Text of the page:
Reservation within Constitutional bounds

How does the inclusion of Muslims in the OBC quota align with the Constitution’s aim of social justice? Should India consider lifting the 50% cap on reservations to ensure fair representation for communities? Is it time for India to extend reservation benefits to Dalit Christians and Muslims to address historic discrimination?

Updated - May 09, 2024 10:51 pm IST

Published - May 09, 2024 10:50 pm IST

The story so far: A political slugfest has emerged over the reservation issues with the BJP making outlandish remarks about the Congress’ demand for caste census by linking it to religion. The Opposition, meanwhile, had raised concern over the BJP’s position on reservation, despite the latter’s explicit denial of any change in policy.

Constitution and affirmative action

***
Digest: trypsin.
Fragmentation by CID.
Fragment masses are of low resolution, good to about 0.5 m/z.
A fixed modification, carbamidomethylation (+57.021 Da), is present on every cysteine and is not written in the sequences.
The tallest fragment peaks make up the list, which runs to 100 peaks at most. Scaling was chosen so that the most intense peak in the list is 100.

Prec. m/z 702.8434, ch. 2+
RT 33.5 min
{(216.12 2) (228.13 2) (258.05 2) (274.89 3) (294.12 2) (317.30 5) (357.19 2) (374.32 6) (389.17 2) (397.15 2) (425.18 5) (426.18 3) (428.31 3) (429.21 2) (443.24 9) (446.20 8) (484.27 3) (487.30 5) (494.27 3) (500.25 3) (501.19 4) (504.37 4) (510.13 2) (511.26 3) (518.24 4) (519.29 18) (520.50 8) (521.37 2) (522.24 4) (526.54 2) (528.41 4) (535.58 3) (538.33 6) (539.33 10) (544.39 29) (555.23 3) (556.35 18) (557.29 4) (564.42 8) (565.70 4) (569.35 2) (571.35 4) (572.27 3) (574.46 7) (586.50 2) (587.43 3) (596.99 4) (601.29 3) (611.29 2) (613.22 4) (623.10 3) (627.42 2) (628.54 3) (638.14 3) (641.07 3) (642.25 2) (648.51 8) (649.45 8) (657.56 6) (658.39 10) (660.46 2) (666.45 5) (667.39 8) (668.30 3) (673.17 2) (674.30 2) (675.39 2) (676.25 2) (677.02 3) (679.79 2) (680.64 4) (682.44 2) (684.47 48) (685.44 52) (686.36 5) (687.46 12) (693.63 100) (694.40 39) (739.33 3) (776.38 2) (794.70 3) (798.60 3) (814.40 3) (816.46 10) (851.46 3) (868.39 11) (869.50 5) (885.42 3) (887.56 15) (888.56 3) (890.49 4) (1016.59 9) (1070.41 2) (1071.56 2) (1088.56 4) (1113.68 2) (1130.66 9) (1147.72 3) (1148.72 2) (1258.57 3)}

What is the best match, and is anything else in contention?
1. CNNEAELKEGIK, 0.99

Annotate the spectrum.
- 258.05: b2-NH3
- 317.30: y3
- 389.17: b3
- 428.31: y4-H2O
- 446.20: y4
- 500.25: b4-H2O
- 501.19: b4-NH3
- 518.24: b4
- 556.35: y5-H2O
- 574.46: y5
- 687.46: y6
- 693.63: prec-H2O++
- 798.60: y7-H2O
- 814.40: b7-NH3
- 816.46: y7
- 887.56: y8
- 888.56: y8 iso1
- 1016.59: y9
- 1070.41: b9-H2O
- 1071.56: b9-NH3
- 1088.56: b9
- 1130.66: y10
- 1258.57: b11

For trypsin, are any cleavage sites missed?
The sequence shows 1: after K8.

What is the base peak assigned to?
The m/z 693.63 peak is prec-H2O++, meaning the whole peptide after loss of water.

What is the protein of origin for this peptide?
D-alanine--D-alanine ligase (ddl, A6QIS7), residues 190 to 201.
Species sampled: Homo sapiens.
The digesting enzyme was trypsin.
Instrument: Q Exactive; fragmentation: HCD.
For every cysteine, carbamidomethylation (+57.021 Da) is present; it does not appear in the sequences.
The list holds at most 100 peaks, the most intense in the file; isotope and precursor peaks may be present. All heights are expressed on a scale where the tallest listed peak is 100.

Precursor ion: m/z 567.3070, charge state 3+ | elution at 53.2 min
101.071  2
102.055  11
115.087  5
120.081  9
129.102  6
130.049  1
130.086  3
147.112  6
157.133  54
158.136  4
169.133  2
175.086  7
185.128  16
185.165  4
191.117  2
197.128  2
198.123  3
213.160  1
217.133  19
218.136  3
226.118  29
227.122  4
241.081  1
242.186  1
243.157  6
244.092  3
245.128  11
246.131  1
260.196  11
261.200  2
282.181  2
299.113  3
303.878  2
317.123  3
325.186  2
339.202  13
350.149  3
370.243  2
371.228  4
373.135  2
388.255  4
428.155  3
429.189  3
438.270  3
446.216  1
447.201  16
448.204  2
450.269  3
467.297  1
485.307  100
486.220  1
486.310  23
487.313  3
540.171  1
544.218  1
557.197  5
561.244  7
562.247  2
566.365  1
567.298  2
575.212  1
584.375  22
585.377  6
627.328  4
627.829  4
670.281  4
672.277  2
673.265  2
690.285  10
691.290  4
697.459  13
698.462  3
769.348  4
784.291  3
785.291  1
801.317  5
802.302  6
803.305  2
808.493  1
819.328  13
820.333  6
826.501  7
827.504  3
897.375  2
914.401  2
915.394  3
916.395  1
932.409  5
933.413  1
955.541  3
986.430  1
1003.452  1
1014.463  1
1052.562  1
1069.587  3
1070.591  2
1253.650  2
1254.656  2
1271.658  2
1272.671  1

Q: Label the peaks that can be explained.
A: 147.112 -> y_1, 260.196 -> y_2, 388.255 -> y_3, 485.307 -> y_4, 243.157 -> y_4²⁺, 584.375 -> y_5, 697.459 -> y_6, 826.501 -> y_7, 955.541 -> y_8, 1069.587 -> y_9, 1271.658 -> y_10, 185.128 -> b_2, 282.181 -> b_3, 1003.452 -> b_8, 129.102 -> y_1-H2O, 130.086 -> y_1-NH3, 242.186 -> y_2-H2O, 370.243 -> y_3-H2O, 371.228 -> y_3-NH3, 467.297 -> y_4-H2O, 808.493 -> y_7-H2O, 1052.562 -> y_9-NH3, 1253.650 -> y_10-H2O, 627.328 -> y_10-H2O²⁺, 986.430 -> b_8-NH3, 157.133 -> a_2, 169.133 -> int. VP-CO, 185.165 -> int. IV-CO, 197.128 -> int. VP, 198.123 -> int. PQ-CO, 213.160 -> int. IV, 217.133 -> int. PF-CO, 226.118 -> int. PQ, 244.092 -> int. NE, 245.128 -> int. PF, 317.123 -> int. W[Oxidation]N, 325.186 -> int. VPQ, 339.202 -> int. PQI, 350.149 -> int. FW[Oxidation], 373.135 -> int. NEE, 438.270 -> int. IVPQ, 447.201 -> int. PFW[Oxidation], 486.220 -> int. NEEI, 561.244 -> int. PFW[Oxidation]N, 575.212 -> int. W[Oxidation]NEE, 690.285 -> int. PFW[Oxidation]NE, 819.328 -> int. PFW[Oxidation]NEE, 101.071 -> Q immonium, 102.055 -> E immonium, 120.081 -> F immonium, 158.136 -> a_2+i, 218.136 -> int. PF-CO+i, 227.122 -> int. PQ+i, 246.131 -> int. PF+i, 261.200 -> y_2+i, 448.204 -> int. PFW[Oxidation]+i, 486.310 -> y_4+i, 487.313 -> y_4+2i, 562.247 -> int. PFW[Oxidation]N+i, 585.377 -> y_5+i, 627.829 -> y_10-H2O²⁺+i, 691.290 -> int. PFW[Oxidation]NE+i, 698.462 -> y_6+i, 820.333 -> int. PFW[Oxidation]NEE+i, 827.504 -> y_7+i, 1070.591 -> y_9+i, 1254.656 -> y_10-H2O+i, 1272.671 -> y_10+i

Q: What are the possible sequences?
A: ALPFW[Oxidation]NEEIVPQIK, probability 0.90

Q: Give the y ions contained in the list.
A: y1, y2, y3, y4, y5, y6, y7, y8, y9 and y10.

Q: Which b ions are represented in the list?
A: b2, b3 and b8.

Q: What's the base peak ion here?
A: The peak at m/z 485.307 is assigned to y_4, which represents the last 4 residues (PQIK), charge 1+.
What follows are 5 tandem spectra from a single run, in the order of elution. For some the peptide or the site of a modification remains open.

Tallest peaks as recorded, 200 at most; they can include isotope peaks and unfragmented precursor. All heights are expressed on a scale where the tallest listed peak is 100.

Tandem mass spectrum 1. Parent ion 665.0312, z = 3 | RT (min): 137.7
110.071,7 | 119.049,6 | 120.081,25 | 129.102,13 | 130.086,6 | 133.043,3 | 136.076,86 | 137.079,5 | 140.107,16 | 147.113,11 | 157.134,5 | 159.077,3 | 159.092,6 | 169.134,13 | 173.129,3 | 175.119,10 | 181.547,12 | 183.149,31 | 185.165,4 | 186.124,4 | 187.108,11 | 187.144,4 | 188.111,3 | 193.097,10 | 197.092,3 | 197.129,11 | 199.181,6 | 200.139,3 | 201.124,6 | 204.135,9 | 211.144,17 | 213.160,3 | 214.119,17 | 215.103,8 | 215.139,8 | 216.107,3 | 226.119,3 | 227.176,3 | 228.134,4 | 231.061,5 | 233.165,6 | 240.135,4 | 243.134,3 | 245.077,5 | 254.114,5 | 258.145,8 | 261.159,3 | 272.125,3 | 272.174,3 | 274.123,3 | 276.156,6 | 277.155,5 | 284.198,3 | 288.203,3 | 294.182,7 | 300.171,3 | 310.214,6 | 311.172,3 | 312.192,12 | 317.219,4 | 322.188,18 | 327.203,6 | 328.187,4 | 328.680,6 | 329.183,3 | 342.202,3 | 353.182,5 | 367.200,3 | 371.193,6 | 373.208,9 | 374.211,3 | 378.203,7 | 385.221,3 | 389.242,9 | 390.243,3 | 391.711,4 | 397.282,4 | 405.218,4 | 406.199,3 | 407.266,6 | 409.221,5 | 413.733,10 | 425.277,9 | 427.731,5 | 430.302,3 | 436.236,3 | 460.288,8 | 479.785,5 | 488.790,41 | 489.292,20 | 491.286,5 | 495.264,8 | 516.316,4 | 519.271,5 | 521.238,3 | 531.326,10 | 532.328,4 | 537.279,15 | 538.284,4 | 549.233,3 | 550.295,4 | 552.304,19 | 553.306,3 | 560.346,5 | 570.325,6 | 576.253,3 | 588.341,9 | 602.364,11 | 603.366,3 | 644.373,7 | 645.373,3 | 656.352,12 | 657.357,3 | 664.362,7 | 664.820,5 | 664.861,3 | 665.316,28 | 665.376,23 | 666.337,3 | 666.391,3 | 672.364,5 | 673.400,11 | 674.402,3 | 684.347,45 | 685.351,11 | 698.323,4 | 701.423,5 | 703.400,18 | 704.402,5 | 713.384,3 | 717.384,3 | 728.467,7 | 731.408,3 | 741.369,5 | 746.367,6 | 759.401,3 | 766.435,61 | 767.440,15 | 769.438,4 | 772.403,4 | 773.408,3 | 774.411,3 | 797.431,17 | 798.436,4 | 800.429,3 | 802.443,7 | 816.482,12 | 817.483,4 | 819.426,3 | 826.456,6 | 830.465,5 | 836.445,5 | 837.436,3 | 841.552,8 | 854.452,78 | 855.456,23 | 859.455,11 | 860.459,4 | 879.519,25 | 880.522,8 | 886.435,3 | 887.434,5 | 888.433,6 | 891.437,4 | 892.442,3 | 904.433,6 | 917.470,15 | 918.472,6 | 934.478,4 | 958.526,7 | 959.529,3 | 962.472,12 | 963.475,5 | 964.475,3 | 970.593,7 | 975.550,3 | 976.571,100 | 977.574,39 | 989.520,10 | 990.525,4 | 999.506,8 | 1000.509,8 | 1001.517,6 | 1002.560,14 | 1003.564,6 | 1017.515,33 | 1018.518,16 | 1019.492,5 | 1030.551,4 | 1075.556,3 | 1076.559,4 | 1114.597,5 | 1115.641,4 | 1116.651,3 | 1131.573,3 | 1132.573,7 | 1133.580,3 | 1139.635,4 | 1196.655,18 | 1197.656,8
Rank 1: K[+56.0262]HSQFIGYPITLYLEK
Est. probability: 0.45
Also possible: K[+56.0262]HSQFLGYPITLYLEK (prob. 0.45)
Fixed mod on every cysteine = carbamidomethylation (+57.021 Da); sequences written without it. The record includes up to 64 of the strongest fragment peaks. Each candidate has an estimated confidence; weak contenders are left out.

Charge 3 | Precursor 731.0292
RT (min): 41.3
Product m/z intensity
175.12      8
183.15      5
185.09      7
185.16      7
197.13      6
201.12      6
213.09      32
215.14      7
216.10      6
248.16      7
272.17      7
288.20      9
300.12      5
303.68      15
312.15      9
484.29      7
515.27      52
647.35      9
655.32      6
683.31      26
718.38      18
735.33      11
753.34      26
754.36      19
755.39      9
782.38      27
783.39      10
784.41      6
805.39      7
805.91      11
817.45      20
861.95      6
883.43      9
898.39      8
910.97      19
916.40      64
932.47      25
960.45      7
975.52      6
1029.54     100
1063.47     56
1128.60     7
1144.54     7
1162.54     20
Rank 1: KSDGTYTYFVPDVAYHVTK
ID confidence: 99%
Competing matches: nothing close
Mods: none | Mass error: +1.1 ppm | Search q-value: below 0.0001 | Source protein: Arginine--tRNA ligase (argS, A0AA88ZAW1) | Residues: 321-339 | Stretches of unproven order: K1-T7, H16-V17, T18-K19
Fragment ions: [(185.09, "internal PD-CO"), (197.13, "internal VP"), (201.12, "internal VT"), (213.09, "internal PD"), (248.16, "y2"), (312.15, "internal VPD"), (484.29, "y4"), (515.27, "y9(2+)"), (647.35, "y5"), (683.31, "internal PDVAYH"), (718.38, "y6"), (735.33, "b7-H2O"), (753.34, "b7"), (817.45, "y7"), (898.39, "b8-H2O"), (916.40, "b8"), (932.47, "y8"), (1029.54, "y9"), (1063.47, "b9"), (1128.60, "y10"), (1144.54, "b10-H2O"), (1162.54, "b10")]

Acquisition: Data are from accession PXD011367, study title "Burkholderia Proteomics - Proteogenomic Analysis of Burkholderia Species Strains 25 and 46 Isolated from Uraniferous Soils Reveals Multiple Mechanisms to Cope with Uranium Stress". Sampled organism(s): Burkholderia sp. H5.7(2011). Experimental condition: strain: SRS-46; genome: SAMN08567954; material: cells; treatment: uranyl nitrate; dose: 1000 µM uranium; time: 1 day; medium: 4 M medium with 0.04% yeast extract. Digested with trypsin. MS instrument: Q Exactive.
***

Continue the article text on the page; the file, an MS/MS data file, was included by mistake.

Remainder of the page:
The Constitution aims to secure social justice while guaranteeing equality as a fundamental right. Articles 15 and 16 guarantee equality to all citizens in any action by the state (including admissions to educational institutions) and public employment respectively. To achieve social justice, they also enable the state to make special provisions for the advancement of OBC, SC and ST. OBC is a collective term to classify socially and educationally backward castes. Many States also classify certain castes as the Most Backward Classes (MBC). The reservation percentages vary from State to State.